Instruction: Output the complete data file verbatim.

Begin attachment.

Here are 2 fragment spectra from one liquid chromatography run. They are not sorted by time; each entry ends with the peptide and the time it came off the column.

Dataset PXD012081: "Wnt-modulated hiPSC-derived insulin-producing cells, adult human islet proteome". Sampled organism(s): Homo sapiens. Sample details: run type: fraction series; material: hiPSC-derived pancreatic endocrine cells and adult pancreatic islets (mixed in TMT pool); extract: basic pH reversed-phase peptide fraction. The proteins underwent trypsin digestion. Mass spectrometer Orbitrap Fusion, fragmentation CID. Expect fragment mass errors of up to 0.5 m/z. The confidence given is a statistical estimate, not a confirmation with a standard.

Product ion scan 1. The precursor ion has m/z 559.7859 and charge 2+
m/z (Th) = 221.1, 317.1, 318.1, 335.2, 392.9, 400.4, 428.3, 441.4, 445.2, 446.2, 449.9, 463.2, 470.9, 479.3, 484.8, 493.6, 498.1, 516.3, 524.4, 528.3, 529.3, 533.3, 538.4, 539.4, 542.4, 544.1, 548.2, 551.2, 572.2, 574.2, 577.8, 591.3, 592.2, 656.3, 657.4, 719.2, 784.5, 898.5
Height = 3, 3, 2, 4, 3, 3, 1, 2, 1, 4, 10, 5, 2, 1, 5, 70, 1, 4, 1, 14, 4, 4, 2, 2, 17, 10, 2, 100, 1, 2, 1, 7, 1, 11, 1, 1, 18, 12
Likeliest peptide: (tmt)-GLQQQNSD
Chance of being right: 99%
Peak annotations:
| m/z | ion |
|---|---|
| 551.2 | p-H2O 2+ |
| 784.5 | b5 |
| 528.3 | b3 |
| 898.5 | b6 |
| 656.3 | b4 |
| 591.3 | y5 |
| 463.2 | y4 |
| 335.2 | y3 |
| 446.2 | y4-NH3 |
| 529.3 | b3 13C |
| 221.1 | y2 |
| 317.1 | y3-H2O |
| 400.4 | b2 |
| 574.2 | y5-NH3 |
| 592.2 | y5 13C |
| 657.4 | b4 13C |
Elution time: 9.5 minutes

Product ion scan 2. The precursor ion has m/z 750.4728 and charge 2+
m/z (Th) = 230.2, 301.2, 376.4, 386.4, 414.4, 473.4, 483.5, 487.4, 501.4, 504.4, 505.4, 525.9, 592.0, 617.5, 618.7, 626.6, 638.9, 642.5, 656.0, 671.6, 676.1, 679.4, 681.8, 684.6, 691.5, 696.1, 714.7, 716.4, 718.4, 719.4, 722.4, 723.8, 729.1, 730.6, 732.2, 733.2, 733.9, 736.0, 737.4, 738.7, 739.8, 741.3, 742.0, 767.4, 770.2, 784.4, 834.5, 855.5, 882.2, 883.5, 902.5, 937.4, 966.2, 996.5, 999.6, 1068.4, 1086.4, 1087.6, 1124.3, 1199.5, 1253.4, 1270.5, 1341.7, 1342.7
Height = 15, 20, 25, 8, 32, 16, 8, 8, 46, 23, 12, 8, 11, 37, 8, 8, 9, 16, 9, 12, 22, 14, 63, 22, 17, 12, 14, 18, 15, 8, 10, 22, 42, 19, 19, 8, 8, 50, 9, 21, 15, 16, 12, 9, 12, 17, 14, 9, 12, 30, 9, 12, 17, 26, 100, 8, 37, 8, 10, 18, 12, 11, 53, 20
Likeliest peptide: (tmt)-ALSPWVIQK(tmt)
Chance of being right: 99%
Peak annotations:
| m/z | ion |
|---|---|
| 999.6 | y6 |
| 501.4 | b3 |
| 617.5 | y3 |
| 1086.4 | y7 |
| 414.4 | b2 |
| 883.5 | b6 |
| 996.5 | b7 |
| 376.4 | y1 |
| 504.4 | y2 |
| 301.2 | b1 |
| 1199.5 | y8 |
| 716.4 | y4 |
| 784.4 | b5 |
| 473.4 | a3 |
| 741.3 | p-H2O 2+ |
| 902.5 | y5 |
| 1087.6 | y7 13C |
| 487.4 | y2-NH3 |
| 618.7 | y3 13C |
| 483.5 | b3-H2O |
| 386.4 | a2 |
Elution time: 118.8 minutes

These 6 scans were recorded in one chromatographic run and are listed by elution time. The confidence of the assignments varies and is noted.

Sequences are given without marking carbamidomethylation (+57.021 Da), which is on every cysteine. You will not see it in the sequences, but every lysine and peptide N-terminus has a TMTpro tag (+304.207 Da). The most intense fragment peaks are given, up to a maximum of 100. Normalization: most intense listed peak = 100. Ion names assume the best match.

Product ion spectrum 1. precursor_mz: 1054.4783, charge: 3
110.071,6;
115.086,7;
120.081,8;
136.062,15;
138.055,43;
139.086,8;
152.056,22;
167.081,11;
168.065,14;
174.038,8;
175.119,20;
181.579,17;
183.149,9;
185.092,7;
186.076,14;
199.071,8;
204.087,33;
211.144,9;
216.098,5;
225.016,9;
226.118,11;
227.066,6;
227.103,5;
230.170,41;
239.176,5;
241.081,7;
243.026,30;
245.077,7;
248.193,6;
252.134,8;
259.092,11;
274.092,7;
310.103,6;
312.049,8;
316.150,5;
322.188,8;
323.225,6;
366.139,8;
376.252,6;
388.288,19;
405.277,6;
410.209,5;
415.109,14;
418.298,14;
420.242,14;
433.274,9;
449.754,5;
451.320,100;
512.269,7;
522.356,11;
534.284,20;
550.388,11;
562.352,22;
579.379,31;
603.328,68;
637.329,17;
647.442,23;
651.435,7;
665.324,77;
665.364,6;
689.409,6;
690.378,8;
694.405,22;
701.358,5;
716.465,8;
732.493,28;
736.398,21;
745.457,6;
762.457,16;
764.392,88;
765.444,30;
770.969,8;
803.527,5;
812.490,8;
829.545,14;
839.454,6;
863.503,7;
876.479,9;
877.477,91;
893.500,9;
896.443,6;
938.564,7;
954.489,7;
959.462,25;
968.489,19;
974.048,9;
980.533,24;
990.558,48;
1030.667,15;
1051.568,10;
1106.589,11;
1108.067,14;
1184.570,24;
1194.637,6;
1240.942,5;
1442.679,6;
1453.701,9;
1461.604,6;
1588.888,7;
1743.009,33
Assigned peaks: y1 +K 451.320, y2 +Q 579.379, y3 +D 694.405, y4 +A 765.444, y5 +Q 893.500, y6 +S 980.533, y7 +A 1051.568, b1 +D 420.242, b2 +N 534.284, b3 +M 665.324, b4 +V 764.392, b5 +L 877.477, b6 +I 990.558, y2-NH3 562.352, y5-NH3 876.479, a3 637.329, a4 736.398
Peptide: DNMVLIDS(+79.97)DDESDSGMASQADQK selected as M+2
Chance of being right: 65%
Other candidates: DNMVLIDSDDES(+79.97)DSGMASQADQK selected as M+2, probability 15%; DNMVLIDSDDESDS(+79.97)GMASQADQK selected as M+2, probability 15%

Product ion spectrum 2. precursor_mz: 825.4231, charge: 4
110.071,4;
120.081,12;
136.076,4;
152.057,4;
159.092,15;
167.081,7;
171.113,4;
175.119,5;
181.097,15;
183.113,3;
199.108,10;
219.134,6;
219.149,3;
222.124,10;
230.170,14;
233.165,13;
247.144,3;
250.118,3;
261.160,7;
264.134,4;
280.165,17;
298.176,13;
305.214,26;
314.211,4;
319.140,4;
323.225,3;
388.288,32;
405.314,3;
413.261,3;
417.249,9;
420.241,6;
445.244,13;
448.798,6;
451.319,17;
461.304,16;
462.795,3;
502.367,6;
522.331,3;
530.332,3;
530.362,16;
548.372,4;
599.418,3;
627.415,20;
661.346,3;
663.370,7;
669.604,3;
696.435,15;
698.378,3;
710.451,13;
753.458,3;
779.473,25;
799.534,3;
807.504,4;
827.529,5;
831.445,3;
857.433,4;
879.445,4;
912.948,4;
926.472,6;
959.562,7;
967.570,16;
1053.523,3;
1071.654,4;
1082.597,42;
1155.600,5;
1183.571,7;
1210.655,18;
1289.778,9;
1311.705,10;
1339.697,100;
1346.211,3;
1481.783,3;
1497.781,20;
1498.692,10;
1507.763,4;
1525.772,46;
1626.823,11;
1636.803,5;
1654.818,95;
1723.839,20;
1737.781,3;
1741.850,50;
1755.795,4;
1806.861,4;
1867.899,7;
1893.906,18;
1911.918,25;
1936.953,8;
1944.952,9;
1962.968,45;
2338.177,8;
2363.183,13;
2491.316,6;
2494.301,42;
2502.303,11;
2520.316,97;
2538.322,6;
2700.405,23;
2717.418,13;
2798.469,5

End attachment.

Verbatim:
Here are 2 fragment spectra from one liquid chromatography run. They are not sorted by time; each entry ends with the peptide and the time it came off the column.

Dataset PXD012081: "Wnt-modulated hiPSC-derived insulin-producing cells, adult human islet proteome". Sampled organism(s): Homo sapiens. Sample details: run type: fraction series; material: hiPSC-derived pancreatic endocrine cells and adult pancreatic islets (mixed in TMT pool); extract: basic pH reversed-phase peptide fraction. The proteins underwent trypsin digestion. Mass spectrometer Orbitrap Fusion, fragmentation CID. Expect fragment mass errors of up to 0.5 m/z. The confidence given is a statistical estimate, not a confirmation with a standard.

Product ion scan 1. The precursor ion has m/z 559.7859 and charge 2+
m/z (Th) = 221.1, 317.1, 318.1, 335.2, 392.9, 400.4, 428.3, 441.4, 445.2, 446.2, 449.9, 463.2, 470.9, 479.3, 484.8, 493.6, 498.1, 516.3, 524.4, 528.3, 529.3, 533.3, 538.4, 539.4, 542.4, 544.1, 548.2, 551.2, 572.2, 574.2, 577.8, 591.3, 592.2, 656.3, 657.4, 719.2, 784.5, 898.5
Height = 3, 3, 2, 4, 3, 3, 1, 2, 1, 4, 10, 5, 2, 1, 5, 70, 1, 4, 1, 14, 4, 4, 2, 2, 17, 10, 2, 100, 1, 2, 1, 7, 1, 11, 1, 1, 18, 12
Likeliest peptide: (tmt)-GLQQQNSD
Chance of being right: 99%
Peak annotations:
| m/z | ion |
|---|---|
| 551.2 | p-H2O 2+ |
| 784.5 | b5 |
| 528.3 | b3 |
| 898.5 | b6 |
| 656.3 | b4 |
| 591.3 | y5 |
| 463.2 | y4 |
| 335.2 | y3 |
| 446.2 | y4-NH3 |
| 529.3 | b3 13C |
| 221.1 | y2 |
| 317.1 | y3-H2O |
| 400.4 | b2 |
| 574.2 | y5-NH3 |
| 592.2 | y5 13C |
| 657.4 | b4 13C |
Elution time: 9.5 minutes

Product ion scan 2. The precursor ion has m/z 750.4728 and charge 2+
m/z (Th) = 230.2, 301.2, 376.4, 386.4, 414.4, 473.4, 483.5, 487.4, 501.4, 504.4, 505.4, 525.9, 592.0, 617.5, 618.7, 626.6, 638.9, 642.5, 656.0, 671.6, 676.1, 679.4, 681.8, 684.6, 691.5, 696.1, 714.7, 716.4, 718.4, 719.4, 722.4, 723.8, 729.1, 730.6, 732.2, 733.2, 733.9, 736.0, 737.4, 738.7, 739.8, 741.3, 742.0, 767.4, 770.2, 784.4, 834.5, 855.5, 882.2, 883.5, 902.5, 937.4, 966.2, 996.5, 999.6, 1068.4, 1086.4, 1087.6, 1124.3, 1199.5, 1253.4, 1270.5, 1341.7, 1342.7
Height = 15, 20, 25, 8, 32, 16, 8, 8, 46, 23, 12, 8, 11, 37, 8, 8, 9, 16, 9, 12, 22, 14, 63, 22, 17, 12, 14, 18, 15, 8, 10, 22, 42, 19, 19, 8, 8, 50, 9, 21, 15, 16, 12, 9, 12, 17, 14, 9, 12, 30, 9, 12, 17, 26, 100, 8, 37, 8, 10, 18, 12, 11, 53, 20
Likeliest peptide: (tmt)-ALSPWVIQK(tmt)
Chance of being right: 99%
Peak annotations:
| m/z | ion |
|---|---|
| 999.6 | y6 |
| 501.4 | b3 |
| 617.5 | y3 |
| 1086.4 | y7 |
| 414.4 | b2 |
| 883.5 | b6 |
| 996.5 | b7 |
| 376.4 | y1 |
| 504.4 | y2 |
| 301.2 | b1 |
| 1199.5 | y8 |
| 716.4 | y4 |
| 784.4 | b5 |
| 473.4 | a3 |
| 741.3 | p-H2O 2+ |
| 902.5 | y5 |
| 1087.6 | y7 13C |
| 487.4 | y2-NH3 |
| 618.7 | y3 13C |
| 483.5 | b3-H2O |
| 386.4 | a2 |
Elution time: 118.8 minutes

These 6 scans were recorded in one chromatographic run and are listed by elution time. The confidence of the assignments varies and is noted.

Sequences are given without marking carbamidomethylation (+57.021 Da), which is on every cysteine. You will not see it in the sequences, but every lysine and peptide N-terminus has a TMTpro tag (+304.207 Da). The most intense fragment peaks are given, up to a maximum of 100. Normalization: most intense listed peak = 100. Ion names assume the best match.

Product ion spectrum 1. precursor_mz: 1054.4783, charge: 3
110.071,6;
115.086,7;
120.081,8;
136.062,15;
138.055,43;
139.086,8;
152.056,22;
167.081,11;
168.065,14;
174.038,8;
175.119,20;
181.579,17;
183.149,9;
185.092,7;
186.076,14;
199.071,8;
204.087,33;
211.144,9;
216.098,5;
225.016,9;
226.118,11;
227.066,6;
227.103,5;
230.170,41;
239.176,5;
241.081,7;
243.026,30;
245.077,7;
248.193,6;
252.134,8;
259.092,11;
274.092,7;
310.103,6;
312.049,8;
316.150,5;
322.188,8;
323.225,6;
366.139,8;
376.252,6;
388.288,19;
405.277,6;
410.209,5;
415.109,14;
418.298,14;
420.242,14;
433.274,9;
449.754,5;
451.320,100;
512.269,7;
522.356,11;
534.284,20;
550.388,11;
562.352,22;
579.379,31;
603.328,68;
637.329,17;
647.442,23;
651.435,7;
665.324,77;
665.364,6;
689.409,6;
690.378,8;
694.405,22;
701.358,5;
716.465,8;
732.493,28;
736.398,21;
745.457,6;
762.457,16;
764.392,88;
765.444,30;
770.969,8;
803.527,5;
812.490,8;
829.545,14;
839.454,6;
863.503,7;
876.479,9;
877.477,91;
893.500,9;
896.443,6;
938.564,7;
954.489,7;
959.462,25;
968.489,19;
974.048,9;
980.533,24;
990.558,48;
1030.667,15;
1051.568,10;
1106.589,11;
1108.067,14;
1184.570,24;
1194.637,6;
1240.942,5;
1442.679,6;
1453.701,9;
1461.604,6;
1588.888,7;
1743.009,33
Assigned peaks: y1 +K 451.320, y2 +Q 579.379, y3 +D 694.405, y4 +A 765.444, y5 +Q 893.500, y6 +S 980.533, y7 +A 1051.568, b1 +D 420.242, b2 +N 534.284, b3 +M 665.324, b4 +V 764.392, b5 +L 877.477, b6 +I 990.558, y2-NH3 562.352, y5-NH3 876.479, a3 637.329, a4 736.398
Peptide: DNMVLIDS(+79.97)DDESDSGMASQADQK selected as M+2
Chance of being right: 65%
Other candidates: DNMVLIDSDDES(+79.97)DSGMASQADQK selected as M+2, probability 15%; DNMVLIDSDDESDS(+79.97)GMASQADQK selected as M+2, probability 15%

Product ion spectrum 2. precursor_mz: 825.4231, charge: 4
110.071,4;
120.081,12;
136.076,4;
152.057,4;
159.092,15;
167.081,7;
171.113,4;
175.119,5;
181.097,15;
183.113,3;
199.108,10;
219.134,6;
219.149,3;
222.124,10;
230.170,14;
233.165,13;
247.144,3;
250.118,3;
261.160,7;
264.134,4;
280.165,17;
298.176,13;
305.214,26;
314.211,4;
319.140,4;
323.225,3;
388.288,32;
405.314,3;
413.261,3;
417.249,9;
420.241,6;
445.244,13;
448.798,6;
451.319,17;
461.304,16;
462.795,3;
502.367,6;
522.331,3;
530.332,3;
530.362,16;
548.372,4;
599.418,3;
627.415,20;
661.346,3;
663.370,7;
669.604,3;
696.435,15;
698.378,3;
710.451,13;
753.458,3;
779.473,25;
799.534,3;
807.504,4;
827.529,5;
831.445,3;
857.433,4;
879.445,4;
912.948,4;
926.472,6;
959.562,7;
967.570,16;
1053.523,3;
1071.654,4;
1082.597,42;
1155.600,5;
1183.571,7;
1210.655,18;
1289.778,9;
1311.705,10;
1339.697,100;
1346.211,3;
1481.783,3;
1497.781,20;
1498.692,10;
1507.763,4;
1525.772,46;
1626.823,11;
1636.803,5;
1654.818,95;
1723.839,20;
1737.781,3;
1741.850,50;
1755.795,4;
1806.861,4;
1867.899,7;
1893.906,18;
1911.918,25;
1936.953,8;
1944.952,9;
1962.968,45;
2338.177,8;
2363.183,13;
2491.316,6;
2494.301,42;
2502.303,11;
2520.316,97;
2538.322,6;
2700.405,23;
2717.418,13;
2798.469,5